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# What's in a bird ?
In this document, we will just take an overall look at the way ZenEngine works. You can get more explanations in the next documents, and in the API documentation.
To use ZenEngine, the first thing you have to do is to instanciate a ZenEngine object, passing it the path to its configuration file. This object will create directly or indirectly all the needed other objects, according to some configuration options.
The first thing that the ZenEngine object will do is to instanciate the appropriate menuMaker object, ask it for the menu, and then create a ZenMenuManager object with this menu. You can access the menu via ZenEngines's methods, or retrieve a reference to the menuMaker, and display your menu the way you like.
[New in version 0.0.6] : The new
When you click on a link, the appropriate php page is called, with the key corresponding to that link. The ZenEngine object then retrieve from the menuManager the menuItem corresponding to that key, and pass it to its ZenContentManager to get the document.
The ZenContentManager look up for the docMaker class associated with the docType specified in the menuItem object, instanciate
the docMaker, and invoke its
A sample php page using ZenEngine
The following exemple is pretty dumb, and it's obvious that the first PHP processing instructions block should go in a distinct script. Now it should give you a first - and pretty incomplete, since it doesn't cover menuMakers, docMakers, and configuration - idea of how ZenEngine works.
<?php require_once('ZenEngine/Core/ZenEngine.inc'); $zen = new ZenEngine('conf/zenengine.conf'); $key = isset($HTTP_GET_VARS['key']) ? $key : null; $zen->setCurrentPage($key); ?> <html> <head> <?php echo $zen->getDocumentHead(); ?> </head> <body> <div id='menu'> <?php echo $zen->getPrettyMenu(); ?> </div> <div id='body'> <?php echo $zen->getDocumentBody(); ?> </div> </body> </html>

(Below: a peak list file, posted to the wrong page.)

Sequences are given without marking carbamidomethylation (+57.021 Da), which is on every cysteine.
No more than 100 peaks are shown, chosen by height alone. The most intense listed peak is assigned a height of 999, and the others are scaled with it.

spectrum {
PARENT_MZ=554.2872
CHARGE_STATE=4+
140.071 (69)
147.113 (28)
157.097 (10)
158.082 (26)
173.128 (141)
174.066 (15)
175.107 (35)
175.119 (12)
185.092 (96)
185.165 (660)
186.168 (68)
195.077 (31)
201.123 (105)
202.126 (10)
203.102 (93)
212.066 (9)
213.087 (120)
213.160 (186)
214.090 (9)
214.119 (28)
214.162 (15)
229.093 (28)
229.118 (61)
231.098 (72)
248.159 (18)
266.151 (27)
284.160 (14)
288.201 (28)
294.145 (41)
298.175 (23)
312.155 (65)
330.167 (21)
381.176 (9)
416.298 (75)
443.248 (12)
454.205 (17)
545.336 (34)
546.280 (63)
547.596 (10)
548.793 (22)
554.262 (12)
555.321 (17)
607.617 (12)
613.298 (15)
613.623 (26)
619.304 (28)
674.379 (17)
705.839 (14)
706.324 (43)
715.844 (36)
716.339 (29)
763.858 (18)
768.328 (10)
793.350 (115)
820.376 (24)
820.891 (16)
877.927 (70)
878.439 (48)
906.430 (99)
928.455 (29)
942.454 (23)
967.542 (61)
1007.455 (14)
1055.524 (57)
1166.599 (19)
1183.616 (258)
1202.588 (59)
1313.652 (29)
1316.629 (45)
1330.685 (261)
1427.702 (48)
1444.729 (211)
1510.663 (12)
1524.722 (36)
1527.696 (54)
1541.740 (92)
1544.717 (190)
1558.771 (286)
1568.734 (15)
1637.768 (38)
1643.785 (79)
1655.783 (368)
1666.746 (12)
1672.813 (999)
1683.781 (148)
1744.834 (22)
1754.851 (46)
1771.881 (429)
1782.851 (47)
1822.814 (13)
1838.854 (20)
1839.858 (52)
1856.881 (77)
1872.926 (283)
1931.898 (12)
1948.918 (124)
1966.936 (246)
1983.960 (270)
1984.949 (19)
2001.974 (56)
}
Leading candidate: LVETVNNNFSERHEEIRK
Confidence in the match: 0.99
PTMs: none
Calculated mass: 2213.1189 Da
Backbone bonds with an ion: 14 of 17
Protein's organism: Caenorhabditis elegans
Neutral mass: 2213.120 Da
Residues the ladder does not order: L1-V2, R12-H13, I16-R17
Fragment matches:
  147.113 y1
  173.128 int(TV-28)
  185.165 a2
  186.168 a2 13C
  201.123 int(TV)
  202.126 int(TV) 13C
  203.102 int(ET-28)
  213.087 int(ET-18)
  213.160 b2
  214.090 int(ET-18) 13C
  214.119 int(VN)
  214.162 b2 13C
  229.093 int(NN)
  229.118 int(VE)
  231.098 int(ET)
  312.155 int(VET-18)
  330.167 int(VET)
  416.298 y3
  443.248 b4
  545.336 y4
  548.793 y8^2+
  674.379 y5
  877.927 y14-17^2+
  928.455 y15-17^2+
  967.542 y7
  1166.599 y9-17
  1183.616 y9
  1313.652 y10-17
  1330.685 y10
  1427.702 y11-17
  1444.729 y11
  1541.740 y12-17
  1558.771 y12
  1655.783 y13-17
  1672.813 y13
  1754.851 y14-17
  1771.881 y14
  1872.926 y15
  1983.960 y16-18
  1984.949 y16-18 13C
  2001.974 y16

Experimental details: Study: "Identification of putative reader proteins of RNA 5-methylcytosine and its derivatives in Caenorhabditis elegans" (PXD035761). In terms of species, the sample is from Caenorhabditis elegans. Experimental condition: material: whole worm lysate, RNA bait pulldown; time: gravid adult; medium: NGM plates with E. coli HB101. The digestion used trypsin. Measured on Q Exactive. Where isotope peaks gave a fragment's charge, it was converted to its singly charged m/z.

# Extensibility: the framework and the packages
None of this tells you how ZenEngine create the menus or the documents. Well, the fact is that ZenEngine does not create the menus and documents. Remember : ZenEngine is only a framework.
A bit of history
When I first started working on what is now ZenEngine, I wanted something that could automagically create the menu from a file system hierarchy where content would be stored in XML format (yes, that's just what the ZenFS package does, but wait a minute). Now I also wanted to be able to use several different XML format, and even non XML format. And more, I wanted to handle what I call 'composed documents', which means that multiple 'source' files could be 'assembled' into a single 'document' (a document being the true content of the page...).
While implementing first drafts, it soons appeared that I would need some 'plug-in' architecture for the class(es) in charge of translating source files to ZenDocument objects. This led to the ZenContentManager object handling association between a 'docType' (just a free alphanumeric code) and a 'docMaker', the docMaker being any class implementing a pretty simple API (2 methods). It then became possible to create doc from virtually any source, be it an XML or other textual file format, a SQL database server, or whatever can produce data.